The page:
The Pink Chunk

Our new friends at No Basement IS Deep Enough have rediscovered the obscure 45 rpm single of  The Pink Chunk performing Louie Louie and The Kitchen Cantata.

A team of Pink Chunk insiders has provided them with hitherto never heard beyond the inner circle recordings from this “legendary??” Northwest Icon

There are only 89 copies of this cassette only release so check it out NOW


 *The Pink Chunk ‘Unearthed…’ (NBIDE #36, c28)
“The search for the roots of The Pink Chunk took an unexpected turn when our intrepid explorer(Lotta Hash) and her faithful assistant (Marsupial Grossman) stumbled upon an abandoned farm house in the old dairy farming region near the Carnation Research Farms east of Seattle. The farm house had a decrepit sign out front, cracked and faded. It was hard to read but seemed to say something like “Loon Lagoon Home for Retired Balloonists” What that meant, no one in the neighborhood seemed to know. There were rumors passed on from mother to child of noisy goings on in the old house, strangely painted old cars pulling in and out of the dirt driveway, sometimes there were reports of strangely costumed persons seeming to play an elaborate game of Croquet, as if on the set of a remake of Alice in Wonderland.
 loon lagoon-Flies
Upon going inside the old house, they noticed that there were wall to wall flies clinging to the ceiling and covering the windows. An old wood stove sat in the alcove, unused. Piles of rotting unused firewood lay strewn about the floor. Around a corner into the living room was a large circular wooden table and on it was a drawing on a yellowed piece of paper. It was secured with a rock. The drawing was of an object..a chunk.. of something. Below the drawing was scrawled “What is the Pink Chunk?” If this had been the only clue, then who knows what we could have concluded, but going further into the house there was an old book shelf and sitting there near a dog-eared copy of Franz Boas 1911 classic, “The Mind of Primitive Man” was a reel of audio tape inside a hand decorated box.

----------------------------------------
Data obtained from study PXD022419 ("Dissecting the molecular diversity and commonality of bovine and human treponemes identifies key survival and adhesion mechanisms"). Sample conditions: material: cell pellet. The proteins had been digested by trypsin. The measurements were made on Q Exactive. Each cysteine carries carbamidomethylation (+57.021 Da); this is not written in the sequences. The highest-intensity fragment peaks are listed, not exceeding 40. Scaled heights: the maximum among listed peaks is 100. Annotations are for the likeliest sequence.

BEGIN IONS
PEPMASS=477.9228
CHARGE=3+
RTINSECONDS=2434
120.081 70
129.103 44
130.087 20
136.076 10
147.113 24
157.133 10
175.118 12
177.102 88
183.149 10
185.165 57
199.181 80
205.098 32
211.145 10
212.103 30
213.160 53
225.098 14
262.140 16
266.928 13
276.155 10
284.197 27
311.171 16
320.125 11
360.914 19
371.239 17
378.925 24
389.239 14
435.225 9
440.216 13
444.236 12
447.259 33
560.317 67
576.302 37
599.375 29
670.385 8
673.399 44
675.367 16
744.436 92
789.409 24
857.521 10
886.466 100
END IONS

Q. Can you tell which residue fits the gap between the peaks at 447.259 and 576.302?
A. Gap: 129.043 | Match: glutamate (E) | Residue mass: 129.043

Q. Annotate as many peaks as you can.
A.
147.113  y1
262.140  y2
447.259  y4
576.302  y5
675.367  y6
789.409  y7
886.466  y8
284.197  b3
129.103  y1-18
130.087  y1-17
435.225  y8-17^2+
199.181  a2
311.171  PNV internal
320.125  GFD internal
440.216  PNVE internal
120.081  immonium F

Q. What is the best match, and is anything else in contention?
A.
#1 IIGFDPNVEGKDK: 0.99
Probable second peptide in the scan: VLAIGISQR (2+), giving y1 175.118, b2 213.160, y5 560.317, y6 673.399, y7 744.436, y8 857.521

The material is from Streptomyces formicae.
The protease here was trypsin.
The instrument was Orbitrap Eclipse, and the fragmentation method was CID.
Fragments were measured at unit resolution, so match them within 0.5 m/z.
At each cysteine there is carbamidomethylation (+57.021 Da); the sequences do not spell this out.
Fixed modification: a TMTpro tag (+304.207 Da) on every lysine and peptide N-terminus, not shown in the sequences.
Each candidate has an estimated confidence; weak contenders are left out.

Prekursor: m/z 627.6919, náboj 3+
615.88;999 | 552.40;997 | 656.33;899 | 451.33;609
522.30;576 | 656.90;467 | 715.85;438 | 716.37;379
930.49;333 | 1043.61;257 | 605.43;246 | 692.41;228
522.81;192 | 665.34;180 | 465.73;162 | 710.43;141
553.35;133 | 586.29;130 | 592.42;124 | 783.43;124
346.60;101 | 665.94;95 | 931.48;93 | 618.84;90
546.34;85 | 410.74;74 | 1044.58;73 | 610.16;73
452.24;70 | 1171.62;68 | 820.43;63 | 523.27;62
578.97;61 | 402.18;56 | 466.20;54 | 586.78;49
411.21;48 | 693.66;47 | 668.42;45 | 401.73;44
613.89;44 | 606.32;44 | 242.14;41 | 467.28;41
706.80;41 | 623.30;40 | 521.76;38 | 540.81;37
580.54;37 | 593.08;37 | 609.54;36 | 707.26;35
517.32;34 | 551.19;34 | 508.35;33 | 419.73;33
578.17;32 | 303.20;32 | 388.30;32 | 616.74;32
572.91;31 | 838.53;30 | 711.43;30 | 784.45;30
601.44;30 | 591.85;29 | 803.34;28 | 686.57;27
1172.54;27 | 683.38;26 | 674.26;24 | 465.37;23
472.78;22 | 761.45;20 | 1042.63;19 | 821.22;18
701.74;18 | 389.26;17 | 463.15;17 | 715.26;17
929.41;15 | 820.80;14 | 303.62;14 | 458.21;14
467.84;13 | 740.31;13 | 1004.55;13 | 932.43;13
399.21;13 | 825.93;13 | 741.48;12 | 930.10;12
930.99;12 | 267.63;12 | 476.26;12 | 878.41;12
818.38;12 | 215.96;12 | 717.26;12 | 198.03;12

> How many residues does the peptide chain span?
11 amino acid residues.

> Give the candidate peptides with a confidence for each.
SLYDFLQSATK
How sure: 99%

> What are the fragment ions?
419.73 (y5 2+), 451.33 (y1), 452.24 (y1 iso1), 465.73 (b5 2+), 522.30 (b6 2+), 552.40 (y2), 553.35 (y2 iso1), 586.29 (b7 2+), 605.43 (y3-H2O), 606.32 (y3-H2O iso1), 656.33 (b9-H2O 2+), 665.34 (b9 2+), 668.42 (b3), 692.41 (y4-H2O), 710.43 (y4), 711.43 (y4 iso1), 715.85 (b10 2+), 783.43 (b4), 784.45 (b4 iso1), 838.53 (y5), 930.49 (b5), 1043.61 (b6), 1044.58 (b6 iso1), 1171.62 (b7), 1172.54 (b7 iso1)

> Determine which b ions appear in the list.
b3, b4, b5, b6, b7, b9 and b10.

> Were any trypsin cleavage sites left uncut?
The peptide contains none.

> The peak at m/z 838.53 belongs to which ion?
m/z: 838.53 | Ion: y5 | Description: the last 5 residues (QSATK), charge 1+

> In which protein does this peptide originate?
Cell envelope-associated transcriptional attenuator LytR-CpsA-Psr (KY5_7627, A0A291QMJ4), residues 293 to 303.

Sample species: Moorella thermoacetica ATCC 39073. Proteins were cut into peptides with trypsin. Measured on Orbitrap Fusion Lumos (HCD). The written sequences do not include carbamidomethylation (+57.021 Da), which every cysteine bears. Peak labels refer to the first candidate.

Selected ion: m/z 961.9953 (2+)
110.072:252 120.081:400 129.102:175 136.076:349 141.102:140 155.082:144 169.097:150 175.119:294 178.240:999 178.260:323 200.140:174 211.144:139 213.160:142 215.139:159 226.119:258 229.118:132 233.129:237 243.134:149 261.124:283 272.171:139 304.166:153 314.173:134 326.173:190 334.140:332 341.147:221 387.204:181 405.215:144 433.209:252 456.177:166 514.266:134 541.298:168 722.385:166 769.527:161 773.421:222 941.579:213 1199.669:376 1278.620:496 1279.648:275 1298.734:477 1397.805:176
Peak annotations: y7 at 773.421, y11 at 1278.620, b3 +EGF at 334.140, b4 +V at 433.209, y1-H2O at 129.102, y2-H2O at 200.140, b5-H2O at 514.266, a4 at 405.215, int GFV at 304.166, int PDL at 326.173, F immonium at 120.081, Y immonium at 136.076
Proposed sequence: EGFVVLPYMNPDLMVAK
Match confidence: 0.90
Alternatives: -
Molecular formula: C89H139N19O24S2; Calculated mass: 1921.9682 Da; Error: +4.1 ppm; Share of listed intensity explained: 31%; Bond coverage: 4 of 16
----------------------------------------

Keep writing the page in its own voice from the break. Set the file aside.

After taking this tape back to the labs and carefully analyzing it’s contents, a still murky picture emerges of a group of free spirits experimenting wildly with the capabilities of a now primitive analog recording machine. Utilizing the various features of the late 60’s consumer reel to reel machines from Sony, the artists (now referred to as The Pink Chunk) can be heard to misuse the sound-on-sound echo and multi speed features of the Sony machine. Obviously influenced by the great american pop producer Ross Bagdasarian (Witch Doctor”) or perhaps Sheb Wooley (Purple People Eater). The only other evidence of the existence of The Pink Chunk are the now rare 45 rpm single (reviewed by Lester Bangs as a masterpiece) and some obscure mention of a rock band with the same name performing at Seattle’s legendary Eagle’s Auditorium. No other tangible evidence exists of these obscure musical pioneers. But now for the first time, you can hear beyond the hits into the deepest regions of these inspired minds.”–culled from the archives of Marsupial Grossman